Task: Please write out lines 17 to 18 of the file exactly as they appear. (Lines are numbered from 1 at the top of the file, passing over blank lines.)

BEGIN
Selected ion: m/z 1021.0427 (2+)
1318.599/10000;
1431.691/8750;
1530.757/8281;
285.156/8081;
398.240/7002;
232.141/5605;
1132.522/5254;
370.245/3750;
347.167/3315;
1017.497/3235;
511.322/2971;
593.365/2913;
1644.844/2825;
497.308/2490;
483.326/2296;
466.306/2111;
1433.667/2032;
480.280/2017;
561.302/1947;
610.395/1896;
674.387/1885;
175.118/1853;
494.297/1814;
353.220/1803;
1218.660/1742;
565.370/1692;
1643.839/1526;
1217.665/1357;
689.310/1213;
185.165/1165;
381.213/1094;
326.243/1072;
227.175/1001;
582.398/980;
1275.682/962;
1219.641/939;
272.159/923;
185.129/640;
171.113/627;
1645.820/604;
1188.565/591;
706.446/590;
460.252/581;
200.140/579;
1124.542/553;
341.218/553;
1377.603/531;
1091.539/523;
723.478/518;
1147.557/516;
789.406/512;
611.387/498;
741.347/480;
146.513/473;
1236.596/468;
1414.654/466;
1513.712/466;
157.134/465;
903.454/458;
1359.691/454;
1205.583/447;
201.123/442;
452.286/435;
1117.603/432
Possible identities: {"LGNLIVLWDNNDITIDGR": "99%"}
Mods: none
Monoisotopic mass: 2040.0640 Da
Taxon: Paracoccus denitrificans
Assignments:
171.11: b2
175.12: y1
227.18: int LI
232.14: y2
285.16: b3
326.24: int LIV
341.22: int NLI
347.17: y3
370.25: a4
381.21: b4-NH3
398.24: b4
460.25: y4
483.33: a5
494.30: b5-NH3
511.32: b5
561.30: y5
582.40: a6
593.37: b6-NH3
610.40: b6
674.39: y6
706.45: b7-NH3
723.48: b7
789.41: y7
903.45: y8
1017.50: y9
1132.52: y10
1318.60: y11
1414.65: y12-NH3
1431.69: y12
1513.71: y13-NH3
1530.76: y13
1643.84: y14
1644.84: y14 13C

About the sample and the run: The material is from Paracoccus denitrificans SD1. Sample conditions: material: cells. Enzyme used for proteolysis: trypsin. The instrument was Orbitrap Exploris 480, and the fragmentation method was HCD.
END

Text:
466.306/2111;
1433.667/2032;